“Investors … who own the risk of hurricanes, typhoons, earthquakes and lethal epidemics are ideally suited to take on longevity risk,” said Fitzpatrick.
“There is no known correlation between the wind blowing and the earth shaking and how long UK pensioners live — longevity offers a good diversifying risk for their portfolios,” he said.
Capital markets players have already been involved in longevity transactions to a small degree: of the eight publicly announced swaps, the longevity risk was passed through to investors through reinsurers and investment banks.
But these have been bespoke deals. A key to developing such a market would be standardised indices. The Life and Longevity Markets Association (LLMA), of which Fitzpatrick is a director, was set up in February by a consortium of banks, insurers and pension experts to do just this.
Pricing the risk is complex. For a longevity transaction to happen, the investor, pension fund and investment bank have to agree on a forward projection of the cash flows related to either a population index or to a specific pension block.
And markets’ resistance at current prices is palpable.
“Pension funds are marketing liabilities at unreasonable levels,” said Andrea Cavalleri, head of Life at Securis Investments Partners, a fund dedicated to transferring insurance-linked risk to the capital markets.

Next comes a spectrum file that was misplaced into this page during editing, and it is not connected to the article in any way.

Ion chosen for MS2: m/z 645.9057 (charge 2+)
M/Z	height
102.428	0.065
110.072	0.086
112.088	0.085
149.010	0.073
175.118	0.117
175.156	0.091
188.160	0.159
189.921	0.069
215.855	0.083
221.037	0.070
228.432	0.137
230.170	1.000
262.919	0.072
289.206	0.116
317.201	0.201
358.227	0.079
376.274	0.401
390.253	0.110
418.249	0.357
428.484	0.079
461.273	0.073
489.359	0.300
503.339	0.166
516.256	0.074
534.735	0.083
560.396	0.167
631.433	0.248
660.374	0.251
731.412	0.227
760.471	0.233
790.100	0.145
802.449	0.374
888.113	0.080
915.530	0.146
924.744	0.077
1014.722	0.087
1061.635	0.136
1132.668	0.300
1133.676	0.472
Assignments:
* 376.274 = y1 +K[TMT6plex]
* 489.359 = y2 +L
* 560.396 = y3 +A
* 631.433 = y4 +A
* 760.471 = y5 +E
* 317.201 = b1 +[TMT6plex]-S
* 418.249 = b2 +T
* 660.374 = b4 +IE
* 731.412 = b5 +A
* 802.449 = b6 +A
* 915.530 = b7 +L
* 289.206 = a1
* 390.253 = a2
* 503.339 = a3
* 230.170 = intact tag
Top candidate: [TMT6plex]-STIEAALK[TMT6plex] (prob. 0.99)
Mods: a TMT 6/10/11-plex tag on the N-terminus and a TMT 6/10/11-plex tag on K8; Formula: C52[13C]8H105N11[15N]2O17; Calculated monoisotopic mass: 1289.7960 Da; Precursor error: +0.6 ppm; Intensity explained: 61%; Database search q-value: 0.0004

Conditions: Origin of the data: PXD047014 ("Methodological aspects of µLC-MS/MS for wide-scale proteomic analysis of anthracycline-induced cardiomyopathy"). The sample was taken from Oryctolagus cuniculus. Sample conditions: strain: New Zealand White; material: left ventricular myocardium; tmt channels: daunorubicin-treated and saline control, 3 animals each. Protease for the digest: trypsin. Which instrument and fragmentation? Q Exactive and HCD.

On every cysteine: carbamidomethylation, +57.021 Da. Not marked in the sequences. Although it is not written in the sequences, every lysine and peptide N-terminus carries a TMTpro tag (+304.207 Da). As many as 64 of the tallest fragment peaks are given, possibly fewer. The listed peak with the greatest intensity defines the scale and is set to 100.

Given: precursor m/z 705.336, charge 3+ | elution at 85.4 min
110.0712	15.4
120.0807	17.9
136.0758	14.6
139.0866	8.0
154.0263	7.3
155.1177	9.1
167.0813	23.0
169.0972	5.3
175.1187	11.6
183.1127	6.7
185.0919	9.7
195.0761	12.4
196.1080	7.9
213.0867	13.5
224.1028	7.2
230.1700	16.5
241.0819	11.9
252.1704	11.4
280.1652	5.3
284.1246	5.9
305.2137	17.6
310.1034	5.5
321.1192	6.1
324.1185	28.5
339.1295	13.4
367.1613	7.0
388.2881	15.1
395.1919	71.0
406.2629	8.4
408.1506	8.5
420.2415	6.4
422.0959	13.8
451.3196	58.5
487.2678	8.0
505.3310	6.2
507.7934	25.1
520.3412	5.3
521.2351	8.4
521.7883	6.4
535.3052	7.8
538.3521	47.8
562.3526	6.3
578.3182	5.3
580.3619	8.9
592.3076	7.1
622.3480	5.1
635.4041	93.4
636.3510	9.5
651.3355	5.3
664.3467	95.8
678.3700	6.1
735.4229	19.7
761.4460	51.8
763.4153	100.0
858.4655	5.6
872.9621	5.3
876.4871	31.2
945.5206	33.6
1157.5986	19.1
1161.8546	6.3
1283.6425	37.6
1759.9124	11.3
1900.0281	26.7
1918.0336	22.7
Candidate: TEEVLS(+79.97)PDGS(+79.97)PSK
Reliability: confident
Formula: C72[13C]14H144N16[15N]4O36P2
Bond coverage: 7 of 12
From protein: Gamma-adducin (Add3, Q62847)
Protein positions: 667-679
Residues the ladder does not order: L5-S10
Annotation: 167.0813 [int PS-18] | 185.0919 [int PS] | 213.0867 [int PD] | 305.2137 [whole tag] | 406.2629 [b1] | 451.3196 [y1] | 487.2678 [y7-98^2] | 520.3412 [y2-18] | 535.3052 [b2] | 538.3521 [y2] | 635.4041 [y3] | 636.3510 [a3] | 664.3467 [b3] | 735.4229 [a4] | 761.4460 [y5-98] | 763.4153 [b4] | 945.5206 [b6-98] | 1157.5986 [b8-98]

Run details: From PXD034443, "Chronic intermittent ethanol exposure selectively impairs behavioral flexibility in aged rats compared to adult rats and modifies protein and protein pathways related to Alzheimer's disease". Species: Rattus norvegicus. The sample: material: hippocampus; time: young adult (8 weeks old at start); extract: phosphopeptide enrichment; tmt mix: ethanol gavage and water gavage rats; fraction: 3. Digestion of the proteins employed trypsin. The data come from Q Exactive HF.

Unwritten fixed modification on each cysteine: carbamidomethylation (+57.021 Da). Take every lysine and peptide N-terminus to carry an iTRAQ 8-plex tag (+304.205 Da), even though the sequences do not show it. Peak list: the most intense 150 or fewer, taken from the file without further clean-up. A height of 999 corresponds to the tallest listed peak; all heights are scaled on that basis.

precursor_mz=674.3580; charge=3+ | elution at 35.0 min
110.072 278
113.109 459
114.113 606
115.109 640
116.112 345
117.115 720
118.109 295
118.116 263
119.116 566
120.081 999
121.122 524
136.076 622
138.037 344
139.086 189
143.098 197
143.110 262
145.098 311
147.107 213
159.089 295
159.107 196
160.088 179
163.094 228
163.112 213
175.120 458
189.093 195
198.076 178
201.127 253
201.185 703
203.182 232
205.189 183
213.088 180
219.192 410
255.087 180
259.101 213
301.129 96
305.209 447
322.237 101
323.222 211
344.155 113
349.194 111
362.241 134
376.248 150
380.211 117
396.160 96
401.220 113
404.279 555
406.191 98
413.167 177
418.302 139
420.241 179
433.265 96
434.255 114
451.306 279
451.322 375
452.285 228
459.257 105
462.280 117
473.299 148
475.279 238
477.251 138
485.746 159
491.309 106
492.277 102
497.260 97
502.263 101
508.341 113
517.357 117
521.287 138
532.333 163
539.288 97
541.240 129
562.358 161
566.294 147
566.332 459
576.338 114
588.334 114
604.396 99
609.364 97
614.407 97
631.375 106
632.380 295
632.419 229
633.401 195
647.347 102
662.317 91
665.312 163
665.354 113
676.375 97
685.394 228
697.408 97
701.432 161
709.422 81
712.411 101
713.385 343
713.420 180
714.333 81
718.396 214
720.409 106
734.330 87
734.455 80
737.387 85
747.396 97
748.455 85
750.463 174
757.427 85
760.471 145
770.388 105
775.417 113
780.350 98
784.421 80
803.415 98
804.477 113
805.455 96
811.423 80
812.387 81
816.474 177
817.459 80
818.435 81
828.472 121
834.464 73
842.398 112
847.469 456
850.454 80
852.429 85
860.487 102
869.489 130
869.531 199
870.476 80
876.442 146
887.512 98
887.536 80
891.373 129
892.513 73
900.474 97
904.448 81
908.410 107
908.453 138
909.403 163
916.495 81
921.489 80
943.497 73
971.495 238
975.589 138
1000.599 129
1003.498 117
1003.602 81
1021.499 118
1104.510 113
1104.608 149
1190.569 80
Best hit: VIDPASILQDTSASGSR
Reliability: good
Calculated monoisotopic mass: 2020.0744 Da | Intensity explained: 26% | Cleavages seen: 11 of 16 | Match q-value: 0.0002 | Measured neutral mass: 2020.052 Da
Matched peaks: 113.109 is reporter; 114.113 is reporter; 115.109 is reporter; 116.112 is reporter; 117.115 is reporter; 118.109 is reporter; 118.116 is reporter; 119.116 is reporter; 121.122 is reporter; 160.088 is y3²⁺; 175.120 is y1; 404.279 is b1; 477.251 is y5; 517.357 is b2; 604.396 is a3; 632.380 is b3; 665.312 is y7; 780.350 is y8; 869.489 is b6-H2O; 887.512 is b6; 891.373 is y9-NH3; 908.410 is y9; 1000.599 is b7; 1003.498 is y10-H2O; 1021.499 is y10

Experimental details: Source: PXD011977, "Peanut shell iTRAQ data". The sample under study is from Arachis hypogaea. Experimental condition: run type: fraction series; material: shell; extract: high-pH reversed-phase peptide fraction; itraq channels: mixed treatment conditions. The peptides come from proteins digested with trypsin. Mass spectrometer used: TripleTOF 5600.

“We often disagree with the mortality improvement assumptions provided by the pension funds in what can be outdated models,” he said, underlining the basic problem — people are living longer than previously expected.
“In reality, the capital markets should not be picking up the bill for unreasonable assumptions that the pension funds have on their books,” he added, referring to liabilities the pension providers already hold.
Enter the government?
The many arguments in favour of a sovereign bond linked to longevity rest on one fundamental expectation: if pension providers can’t pay, or become insolvent, governments will have to.
Longevity bonds could make the process neater, and more politically palatable, than the collapse of a pension provider.
“We will develop collateral mechanisms so investors can trade the risk themselves,” said Fitzpatrick of the LLMA.
“But it would be helpful if the government did issue a longevity-linked bond, because such a system would reduce the amount of longevity risk that the government is likely to have in the future.”